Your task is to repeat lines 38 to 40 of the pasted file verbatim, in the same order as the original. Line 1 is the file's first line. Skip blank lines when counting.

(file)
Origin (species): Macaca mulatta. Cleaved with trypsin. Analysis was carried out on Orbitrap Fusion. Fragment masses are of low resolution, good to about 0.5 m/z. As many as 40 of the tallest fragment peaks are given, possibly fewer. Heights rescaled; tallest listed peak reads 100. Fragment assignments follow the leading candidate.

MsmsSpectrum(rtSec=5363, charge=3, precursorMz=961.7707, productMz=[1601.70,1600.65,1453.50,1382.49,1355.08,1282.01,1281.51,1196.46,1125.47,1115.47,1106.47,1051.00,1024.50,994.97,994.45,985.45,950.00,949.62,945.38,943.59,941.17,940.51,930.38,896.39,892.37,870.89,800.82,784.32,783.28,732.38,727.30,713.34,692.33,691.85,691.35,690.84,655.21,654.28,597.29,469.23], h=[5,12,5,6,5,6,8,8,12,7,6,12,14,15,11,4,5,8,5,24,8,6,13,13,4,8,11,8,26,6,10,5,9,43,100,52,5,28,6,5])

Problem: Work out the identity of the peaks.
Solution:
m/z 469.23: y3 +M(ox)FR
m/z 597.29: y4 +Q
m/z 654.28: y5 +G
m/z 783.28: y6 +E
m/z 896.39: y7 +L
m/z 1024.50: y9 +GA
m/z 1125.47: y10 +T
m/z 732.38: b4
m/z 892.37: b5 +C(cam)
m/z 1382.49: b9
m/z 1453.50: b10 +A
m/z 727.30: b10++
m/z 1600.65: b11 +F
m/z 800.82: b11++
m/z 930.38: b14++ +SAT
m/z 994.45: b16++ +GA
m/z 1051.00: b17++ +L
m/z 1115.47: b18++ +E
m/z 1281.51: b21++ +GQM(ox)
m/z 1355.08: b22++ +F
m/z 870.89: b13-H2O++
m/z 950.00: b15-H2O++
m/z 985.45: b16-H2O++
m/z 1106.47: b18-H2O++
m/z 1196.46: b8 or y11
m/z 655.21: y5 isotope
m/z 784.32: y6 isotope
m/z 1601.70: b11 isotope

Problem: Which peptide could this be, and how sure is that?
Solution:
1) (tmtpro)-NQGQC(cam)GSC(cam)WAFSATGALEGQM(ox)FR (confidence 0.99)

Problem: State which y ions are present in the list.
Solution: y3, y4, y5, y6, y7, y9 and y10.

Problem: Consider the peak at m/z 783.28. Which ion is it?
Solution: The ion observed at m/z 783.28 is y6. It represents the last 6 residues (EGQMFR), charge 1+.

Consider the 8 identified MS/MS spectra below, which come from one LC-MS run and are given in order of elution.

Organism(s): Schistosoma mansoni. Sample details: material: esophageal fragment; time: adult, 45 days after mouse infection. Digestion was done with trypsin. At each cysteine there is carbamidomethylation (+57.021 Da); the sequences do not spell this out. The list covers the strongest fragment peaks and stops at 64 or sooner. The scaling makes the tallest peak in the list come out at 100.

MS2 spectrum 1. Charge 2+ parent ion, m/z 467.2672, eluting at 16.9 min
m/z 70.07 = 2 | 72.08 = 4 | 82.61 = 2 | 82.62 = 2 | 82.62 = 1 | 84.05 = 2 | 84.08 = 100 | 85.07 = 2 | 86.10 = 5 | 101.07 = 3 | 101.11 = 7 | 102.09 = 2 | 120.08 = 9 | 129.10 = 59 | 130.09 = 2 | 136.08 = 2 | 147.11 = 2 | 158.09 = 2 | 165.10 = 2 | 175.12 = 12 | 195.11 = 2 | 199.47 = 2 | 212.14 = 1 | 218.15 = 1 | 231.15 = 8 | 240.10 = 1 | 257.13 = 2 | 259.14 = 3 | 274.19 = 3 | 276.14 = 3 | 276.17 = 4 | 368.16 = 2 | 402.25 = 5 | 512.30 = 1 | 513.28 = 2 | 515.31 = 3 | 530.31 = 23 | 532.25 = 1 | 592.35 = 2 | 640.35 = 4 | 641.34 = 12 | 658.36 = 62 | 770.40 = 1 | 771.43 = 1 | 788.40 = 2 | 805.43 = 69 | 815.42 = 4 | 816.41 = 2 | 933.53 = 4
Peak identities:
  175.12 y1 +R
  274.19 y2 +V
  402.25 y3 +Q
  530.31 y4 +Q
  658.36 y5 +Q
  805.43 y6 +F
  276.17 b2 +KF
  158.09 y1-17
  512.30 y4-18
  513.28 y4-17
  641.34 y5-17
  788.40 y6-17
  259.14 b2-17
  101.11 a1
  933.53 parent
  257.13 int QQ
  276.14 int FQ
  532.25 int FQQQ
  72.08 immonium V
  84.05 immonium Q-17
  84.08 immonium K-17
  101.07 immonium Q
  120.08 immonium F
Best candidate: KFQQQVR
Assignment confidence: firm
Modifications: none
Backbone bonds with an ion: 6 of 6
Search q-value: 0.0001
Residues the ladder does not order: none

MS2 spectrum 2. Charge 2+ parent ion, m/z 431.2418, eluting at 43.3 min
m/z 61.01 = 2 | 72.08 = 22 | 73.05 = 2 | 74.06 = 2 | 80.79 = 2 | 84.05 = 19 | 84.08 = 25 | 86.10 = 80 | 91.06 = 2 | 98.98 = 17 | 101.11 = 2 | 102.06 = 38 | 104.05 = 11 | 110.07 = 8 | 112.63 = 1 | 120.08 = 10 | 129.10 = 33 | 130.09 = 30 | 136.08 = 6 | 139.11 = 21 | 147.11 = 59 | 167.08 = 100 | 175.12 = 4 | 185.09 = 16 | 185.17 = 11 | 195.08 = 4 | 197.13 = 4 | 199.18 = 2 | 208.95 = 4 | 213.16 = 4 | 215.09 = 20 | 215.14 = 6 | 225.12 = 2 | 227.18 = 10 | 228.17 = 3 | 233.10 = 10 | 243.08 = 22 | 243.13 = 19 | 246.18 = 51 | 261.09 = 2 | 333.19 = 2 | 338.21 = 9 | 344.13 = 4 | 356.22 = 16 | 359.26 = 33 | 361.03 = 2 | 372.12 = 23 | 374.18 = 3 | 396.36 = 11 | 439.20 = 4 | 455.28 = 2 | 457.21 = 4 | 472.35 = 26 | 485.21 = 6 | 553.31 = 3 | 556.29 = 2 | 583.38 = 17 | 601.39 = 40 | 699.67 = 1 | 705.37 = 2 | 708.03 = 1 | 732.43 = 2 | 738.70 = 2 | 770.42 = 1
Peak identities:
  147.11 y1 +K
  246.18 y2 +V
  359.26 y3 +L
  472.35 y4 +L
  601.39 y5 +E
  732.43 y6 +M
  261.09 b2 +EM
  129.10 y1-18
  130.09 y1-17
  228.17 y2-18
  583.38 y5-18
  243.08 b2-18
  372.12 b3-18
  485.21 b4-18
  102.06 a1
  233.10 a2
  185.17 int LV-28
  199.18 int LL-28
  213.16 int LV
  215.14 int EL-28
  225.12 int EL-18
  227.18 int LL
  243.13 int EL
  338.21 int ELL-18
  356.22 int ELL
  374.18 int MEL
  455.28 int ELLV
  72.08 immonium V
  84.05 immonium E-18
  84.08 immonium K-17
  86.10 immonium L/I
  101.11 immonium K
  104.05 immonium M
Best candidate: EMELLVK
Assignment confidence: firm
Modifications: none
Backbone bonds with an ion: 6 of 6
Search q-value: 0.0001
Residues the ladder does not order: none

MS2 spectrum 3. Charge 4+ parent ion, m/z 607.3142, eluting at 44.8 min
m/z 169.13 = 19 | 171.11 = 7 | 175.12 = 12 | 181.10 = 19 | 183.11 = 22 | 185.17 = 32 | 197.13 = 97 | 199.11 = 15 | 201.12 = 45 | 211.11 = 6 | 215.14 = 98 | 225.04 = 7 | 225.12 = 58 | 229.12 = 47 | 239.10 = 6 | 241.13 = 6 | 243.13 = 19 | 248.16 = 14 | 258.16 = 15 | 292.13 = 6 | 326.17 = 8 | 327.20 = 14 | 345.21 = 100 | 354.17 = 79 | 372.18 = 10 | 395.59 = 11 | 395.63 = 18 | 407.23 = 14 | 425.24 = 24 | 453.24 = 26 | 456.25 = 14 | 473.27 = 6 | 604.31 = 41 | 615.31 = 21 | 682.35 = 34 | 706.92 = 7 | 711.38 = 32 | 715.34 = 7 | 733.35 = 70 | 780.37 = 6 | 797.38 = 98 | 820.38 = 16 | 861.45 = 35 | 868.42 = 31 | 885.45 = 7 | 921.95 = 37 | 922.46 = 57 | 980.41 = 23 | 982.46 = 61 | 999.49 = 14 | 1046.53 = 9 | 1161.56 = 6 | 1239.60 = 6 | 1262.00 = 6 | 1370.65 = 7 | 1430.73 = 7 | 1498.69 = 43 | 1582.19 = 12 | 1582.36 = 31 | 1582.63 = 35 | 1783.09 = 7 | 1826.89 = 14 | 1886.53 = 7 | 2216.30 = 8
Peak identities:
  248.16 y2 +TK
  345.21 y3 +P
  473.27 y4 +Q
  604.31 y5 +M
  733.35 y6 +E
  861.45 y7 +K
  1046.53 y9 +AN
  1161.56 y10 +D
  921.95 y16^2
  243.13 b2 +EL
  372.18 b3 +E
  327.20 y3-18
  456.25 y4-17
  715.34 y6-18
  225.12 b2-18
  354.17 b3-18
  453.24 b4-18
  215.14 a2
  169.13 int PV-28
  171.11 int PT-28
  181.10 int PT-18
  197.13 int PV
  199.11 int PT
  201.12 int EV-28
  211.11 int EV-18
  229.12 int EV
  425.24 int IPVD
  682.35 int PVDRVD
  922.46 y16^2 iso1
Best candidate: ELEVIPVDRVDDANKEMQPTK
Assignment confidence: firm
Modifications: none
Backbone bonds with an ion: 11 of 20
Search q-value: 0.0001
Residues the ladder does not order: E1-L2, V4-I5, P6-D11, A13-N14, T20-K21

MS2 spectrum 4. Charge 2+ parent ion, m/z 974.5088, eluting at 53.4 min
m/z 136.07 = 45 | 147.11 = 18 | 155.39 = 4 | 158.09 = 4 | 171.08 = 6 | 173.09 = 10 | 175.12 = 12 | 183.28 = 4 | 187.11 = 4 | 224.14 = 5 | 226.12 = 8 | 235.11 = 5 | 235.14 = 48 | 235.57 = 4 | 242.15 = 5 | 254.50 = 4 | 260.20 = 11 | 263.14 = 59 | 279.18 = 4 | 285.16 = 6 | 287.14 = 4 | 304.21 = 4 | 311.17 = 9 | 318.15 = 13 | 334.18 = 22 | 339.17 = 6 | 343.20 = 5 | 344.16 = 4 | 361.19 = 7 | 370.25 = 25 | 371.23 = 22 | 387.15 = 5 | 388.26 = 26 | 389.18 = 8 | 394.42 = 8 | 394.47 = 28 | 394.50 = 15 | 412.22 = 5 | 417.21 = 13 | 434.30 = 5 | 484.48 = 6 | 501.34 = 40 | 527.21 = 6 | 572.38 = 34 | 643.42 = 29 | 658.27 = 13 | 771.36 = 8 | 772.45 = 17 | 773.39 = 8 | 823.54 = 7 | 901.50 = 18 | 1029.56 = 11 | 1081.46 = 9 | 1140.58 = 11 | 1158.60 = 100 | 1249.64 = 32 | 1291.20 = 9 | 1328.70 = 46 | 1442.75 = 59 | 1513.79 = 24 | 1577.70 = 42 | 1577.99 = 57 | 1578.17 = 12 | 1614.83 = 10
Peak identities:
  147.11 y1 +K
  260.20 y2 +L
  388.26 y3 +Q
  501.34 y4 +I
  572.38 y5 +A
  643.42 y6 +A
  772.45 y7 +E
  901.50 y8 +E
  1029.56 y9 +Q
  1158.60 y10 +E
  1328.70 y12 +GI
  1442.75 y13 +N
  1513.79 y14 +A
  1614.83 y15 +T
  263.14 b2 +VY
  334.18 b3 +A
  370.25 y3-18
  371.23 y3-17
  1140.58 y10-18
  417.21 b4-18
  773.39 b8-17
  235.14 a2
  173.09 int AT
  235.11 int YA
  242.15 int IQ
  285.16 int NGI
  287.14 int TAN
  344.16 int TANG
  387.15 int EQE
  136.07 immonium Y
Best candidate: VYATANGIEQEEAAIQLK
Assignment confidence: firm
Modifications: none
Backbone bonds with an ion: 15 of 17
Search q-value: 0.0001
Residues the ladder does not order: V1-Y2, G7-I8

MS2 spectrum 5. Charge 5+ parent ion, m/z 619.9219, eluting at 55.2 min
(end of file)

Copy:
Problem: Consider the peak at m/z 783.28. Which ion is it?
Solution: The ion observed at m/z 783.28 is y6. It represents the last 6 residues (EGQMFR), charge 1+.

Consider the 8 identified MS/MS spectra below, which come from one LC-MS run and are given in order of elution.